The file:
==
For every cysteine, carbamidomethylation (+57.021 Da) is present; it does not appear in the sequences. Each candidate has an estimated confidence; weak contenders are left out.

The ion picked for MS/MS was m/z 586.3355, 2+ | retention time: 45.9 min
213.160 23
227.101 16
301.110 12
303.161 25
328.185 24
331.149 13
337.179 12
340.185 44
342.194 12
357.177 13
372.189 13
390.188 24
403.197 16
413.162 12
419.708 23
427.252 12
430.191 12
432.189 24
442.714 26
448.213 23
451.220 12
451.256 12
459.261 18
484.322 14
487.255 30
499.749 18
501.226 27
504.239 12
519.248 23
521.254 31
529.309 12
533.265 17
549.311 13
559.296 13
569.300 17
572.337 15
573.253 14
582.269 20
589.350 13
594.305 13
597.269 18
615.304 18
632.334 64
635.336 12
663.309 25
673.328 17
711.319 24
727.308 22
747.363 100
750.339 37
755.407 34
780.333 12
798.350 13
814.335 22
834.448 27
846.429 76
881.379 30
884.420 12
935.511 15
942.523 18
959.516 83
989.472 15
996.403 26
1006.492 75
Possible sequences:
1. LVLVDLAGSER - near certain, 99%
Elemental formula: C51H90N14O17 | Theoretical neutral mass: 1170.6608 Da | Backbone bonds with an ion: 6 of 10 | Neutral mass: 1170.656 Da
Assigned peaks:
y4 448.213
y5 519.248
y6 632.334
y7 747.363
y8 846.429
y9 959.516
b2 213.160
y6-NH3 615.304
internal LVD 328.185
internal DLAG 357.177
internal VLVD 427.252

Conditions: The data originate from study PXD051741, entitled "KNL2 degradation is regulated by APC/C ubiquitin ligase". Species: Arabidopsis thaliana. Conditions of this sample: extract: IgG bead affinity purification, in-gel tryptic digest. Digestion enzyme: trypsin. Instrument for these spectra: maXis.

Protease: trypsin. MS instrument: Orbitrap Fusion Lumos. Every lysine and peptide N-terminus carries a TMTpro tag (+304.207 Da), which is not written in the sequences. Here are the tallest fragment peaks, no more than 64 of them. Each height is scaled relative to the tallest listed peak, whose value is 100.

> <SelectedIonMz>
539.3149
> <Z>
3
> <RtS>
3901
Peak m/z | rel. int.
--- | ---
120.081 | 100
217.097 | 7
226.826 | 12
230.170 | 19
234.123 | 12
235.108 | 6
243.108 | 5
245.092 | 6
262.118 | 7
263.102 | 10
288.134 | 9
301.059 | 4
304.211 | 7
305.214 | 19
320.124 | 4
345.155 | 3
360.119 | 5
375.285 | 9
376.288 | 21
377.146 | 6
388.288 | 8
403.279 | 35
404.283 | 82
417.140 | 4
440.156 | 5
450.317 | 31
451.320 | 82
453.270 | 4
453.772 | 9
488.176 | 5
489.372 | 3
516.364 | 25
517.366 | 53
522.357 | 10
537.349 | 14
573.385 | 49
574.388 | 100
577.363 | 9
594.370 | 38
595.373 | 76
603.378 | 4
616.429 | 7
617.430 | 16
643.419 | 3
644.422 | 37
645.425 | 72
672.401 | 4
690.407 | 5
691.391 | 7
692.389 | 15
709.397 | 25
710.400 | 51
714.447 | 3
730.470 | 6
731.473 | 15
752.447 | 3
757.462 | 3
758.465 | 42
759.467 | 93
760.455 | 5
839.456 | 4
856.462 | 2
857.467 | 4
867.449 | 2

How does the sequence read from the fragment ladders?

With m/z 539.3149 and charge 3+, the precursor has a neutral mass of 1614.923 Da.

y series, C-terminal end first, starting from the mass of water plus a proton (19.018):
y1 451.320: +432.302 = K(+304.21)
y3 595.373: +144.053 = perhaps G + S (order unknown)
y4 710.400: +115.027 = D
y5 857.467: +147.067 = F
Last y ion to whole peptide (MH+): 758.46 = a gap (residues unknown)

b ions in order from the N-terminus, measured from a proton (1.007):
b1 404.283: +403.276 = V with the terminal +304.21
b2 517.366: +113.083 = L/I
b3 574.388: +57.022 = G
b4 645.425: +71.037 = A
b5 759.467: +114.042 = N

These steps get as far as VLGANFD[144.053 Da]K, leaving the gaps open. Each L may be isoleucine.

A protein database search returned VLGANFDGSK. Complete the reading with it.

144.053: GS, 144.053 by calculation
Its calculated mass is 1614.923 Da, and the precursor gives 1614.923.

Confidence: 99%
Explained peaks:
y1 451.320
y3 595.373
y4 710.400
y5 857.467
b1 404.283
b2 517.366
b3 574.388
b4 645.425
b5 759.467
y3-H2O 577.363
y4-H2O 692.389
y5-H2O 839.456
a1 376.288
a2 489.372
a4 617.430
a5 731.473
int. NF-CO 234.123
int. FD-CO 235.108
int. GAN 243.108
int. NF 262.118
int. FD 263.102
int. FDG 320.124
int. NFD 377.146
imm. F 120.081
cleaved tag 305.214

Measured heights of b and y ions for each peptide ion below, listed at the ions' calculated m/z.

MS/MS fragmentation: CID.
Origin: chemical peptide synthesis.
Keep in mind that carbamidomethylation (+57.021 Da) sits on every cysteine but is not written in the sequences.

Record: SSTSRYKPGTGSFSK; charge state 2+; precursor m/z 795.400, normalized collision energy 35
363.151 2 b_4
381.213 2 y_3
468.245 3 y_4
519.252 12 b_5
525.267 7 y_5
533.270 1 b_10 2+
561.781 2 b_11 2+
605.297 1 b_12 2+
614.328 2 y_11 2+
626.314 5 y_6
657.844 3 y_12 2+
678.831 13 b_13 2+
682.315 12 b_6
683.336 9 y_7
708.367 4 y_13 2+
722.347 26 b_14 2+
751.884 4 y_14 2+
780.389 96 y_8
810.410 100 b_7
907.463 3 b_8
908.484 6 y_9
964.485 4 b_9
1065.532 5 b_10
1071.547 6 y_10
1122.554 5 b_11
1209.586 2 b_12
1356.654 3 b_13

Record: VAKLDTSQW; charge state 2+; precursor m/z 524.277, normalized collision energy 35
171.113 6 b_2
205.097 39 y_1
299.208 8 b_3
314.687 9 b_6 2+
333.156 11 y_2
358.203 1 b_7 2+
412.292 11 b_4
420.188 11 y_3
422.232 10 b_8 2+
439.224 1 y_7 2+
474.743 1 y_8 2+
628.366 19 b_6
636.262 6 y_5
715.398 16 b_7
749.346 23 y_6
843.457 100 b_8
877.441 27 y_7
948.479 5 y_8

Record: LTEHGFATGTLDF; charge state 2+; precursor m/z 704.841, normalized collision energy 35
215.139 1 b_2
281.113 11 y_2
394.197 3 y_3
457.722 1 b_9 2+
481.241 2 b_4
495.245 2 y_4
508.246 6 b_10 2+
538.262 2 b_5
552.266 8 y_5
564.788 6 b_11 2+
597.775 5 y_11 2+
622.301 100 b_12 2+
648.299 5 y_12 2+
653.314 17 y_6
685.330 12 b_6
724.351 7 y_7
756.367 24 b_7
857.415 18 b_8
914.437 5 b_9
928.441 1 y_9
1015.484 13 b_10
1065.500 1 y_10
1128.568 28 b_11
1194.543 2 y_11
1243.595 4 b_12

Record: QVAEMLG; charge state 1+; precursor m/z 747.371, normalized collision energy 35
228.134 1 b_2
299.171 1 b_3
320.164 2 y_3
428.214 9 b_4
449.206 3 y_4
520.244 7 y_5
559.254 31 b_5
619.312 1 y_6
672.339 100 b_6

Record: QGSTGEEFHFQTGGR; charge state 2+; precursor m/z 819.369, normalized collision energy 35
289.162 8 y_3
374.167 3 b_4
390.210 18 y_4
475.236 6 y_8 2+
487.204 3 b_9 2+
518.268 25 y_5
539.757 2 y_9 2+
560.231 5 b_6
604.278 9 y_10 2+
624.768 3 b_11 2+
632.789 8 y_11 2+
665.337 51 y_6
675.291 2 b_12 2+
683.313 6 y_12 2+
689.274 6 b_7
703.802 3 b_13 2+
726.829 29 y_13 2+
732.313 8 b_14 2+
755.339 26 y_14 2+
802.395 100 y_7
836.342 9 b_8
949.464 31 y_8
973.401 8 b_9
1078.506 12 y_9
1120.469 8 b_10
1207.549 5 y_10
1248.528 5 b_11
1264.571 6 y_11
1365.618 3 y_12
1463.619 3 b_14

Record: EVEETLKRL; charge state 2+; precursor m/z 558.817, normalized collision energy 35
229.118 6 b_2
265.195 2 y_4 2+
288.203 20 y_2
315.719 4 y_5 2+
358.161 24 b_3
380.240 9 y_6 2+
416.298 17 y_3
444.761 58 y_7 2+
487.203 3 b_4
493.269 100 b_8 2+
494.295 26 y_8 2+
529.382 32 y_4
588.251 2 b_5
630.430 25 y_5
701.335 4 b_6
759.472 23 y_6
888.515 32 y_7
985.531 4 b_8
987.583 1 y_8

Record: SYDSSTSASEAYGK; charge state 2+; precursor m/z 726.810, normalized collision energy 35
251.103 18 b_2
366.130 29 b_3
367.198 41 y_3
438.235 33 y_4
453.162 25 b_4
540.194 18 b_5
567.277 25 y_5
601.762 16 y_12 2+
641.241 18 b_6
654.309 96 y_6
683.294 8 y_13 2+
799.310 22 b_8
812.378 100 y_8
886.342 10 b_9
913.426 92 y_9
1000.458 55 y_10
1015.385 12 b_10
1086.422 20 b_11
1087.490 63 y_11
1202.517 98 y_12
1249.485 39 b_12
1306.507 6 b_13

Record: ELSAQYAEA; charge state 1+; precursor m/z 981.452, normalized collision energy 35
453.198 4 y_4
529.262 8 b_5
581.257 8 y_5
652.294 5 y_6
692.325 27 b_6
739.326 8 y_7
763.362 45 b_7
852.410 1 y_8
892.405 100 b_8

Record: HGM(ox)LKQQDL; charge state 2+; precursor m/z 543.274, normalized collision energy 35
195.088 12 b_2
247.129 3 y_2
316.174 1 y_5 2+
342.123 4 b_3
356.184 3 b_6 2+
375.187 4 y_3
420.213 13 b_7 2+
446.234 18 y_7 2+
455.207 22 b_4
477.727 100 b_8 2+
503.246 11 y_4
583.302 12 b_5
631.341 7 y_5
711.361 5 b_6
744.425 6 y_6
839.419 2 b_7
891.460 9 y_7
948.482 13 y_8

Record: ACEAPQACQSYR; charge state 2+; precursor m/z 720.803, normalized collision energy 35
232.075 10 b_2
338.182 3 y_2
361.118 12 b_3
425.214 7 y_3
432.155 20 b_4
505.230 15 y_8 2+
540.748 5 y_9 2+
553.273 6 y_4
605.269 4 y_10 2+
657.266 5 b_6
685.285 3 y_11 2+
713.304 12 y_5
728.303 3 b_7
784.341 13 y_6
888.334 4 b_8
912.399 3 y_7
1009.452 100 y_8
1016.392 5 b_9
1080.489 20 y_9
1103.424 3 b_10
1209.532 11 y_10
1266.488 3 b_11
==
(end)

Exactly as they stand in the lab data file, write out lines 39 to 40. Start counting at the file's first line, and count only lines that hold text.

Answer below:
573.253 14
582.269 20